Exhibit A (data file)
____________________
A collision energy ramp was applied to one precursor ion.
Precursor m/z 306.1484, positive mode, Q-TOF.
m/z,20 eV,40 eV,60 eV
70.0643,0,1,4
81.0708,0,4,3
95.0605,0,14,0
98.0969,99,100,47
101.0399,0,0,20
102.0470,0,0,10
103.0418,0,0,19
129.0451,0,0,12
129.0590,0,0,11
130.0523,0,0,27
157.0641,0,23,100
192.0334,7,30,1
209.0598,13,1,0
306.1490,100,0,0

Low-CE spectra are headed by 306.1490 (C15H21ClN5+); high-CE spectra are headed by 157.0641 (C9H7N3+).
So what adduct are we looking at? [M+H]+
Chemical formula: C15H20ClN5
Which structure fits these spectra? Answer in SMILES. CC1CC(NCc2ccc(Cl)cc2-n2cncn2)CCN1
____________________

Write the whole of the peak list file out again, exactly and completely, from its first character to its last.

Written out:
A collision energy ramp was applied to one precursor ion.
Precursor m/z 306.1484, positive mode, Q-TOF.
m/z,20 eV,40 eV,60 eV
70.0643,0,1,4
81.0708,0,4,3
95.0605,0,14,0
98.0969,99,100,47
101.0399,0,0,20
102.0470,0,0,10
103.0418,0,0,19
129.0451,0,0,12
129.0590,0,0,11
130.0523,0,0,27
157.0641,0,23,100
192.0334,7,30,1
209.0598,13,1,0
306.1490,100,0,0

Low-CE spectra are headed by 306.1490 (C15H21ClN5+); high-CE spectra are headed by 157.0641 (C9H7N3+).
So what adduct are we looking at? [M+H]+
Chemical formula: C15H20ClN5
Which structure fits these spectra? Answer in SMILES. CC1CC(NCc2ccc(Cl)cc2-n2cncn2)CCN1